Green buildings can now be built for a little more than traditional buildings. For the environmental and economic benefits, it deserves serious consideration.
It has long been held that building ‘green’ is a costly affair. The recently released first edition of ‘Green Building in South Africa: Guide to Costs and Trends’ definitively puts this theory to rest.
According to the report which was collectively compiled by the Green Building Council of South Africa (GBCSA), the Association of South African Quantity Surveyors (ASAQS) and the University of Pretoria (UP), green building costs for GBCSA certified office buildings vary between 1.1% and 14.2% or only 5% more on average than it does to build traditional buildings.
This is far less than what was originally thought. Manfred Braune, GBCSA chief technical offer is quoted as saying that it was previously widely believed that green buildings cost between 20% and 50% more than conventional buildings to build. Braune adds that the findings of the study prove that green buildings can be built for a negligible premium which is steadily declining. The report also indicates that SA’s green industry is maturing and has the potential to be a leader in the global green market within the next few years.
Over the years the GBCSA has certified numerous buildings across South Africa. The buildings are rated according to the Green Star South Africa rating system which is based on the Australian system and customised for the South African context. By adhering to this system, the GBCSA can objectively assess just how green a building really is.
In order to be certified, building owners must submit documentation to the GBCSA. Independent assessors then evaluate the submission and allocate points based on the green measures implemented. Certification is awarded for 4 star, 5 star or 6 star Green Star SA ratings. Each Green Star SA rating tool reflects a different market sector including office, retail, multi-unit residential, public and education buildings as well as others that are in development such as interiors and existing buildings performance.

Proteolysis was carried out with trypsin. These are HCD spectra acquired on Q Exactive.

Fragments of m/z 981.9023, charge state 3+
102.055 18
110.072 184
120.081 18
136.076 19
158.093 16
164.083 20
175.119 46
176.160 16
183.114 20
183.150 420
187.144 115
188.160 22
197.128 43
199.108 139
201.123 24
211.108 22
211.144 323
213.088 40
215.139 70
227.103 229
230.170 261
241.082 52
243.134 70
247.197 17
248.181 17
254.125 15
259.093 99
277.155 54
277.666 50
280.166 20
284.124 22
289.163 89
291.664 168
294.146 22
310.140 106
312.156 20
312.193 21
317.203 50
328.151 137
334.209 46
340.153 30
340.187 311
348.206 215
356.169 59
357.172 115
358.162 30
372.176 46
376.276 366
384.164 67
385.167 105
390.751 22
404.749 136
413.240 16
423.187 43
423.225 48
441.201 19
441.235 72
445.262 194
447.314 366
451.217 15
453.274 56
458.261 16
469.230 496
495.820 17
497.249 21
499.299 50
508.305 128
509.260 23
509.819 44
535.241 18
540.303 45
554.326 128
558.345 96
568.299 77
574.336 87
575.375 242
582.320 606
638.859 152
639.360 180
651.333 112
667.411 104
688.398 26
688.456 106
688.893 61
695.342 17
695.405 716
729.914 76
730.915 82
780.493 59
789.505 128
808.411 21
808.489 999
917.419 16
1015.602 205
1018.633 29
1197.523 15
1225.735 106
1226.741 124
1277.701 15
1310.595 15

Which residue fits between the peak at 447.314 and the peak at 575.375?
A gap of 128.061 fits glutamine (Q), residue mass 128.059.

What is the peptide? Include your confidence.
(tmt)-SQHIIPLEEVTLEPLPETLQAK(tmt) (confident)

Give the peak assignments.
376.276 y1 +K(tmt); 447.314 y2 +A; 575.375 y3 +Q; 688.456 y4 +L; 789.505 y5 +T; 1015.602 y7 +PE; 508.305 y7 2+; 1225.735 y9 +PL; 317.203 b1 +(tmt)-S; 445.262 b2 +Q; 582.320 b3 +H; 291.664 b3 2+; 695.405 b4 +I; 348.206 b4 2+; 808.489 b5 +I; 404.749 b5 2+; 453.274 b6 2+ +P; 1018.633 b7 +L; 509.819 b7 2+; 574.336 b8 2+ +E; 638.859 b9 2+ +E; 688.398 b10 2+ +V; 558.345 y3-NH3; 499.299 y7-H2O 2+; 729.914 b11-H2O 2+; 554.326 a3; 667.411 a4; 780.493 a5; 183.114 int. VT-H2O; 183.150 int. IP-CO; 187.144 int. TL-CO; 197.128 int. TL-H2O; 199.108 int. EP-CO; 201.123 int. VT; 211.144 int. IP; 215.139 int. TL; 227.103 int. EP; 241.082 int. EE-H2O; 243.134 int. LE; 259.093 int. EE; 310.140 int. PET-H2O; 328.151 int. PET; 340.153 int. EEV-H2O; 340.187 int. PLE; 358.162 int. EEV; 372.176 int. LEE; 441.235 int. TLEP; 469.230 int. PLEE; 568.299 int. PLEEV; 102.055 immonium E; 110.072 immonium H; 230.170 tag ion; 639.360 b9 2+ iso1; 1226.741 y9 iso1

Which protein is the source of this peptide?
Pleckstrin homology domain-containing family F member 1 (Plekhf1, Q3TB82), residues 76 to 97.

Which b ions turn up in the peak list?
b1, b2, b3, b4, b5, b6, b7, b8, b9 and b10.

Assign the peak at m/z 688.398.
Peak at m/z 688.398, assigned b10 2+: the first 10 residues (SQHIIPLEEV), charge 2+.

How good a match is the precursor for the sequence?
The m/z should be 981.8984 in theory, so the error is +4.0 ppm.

Through the system, the GBCSA hopes to achieve five clear objectives:
• Establish a common language and standard of measurement for green buildings
• Promote integrated, whole building design
• Raise awareness of the benefits of green building
• Recognise environmental leadership
• Reduce the environmental impact of development
The following three buildings form part of a small but growing group of 6 star rated buildings in South Africa:
Collingwood Building, Black River Park, Cape Town (Existing Building Performance Pilot)
The Collingwood Building was one of the first buildings to be renovated at Black River Park in 2000. The building originally comprised three structures which were joined to create a selection of 80 office spaces and a restaurant. Notable sustainable building features include, amongst others, a 1.2 megawatt photovoltaic solar plant, the first renewable energy project to feed back into the grid, performance glass, on site waste sorting and recycling and ‘green leases’ with 76% of tenants.
Department of Environmental Affairs, Pretoria (Office V1 Design Rating)
This is the first government building in SA to achieve a 6 star Green Star SA rating and the first 6 star rated building in the city of Tshwane. The building also achieved the highest score for a large commercial office space of this magnitude awarded by the GBCSA to date. Sustainable building features include, amongst others, a roof covered almost entirely with solar photovoltaic panels which supply approximately 20% of the building’s energy needs, water efficiency measures, water-wise indigenous plants and efficient irrigation systems.
WWF-SA: Braamfontein (Office Design V1)
A “modest” refurbished building, the WWF building occupies a small, 248sqm site and features a roof garden. The building stands as a “physical representation of the organisation’s values and attitude to environmental responsibility and conservation of natural resources.” Sustainable building features include, amongst others, on site treatment of black water for reuse in the building to flush toilets, sustainable building materials, on site storm water attenuation and rain water harvesting to supplement non-potable water.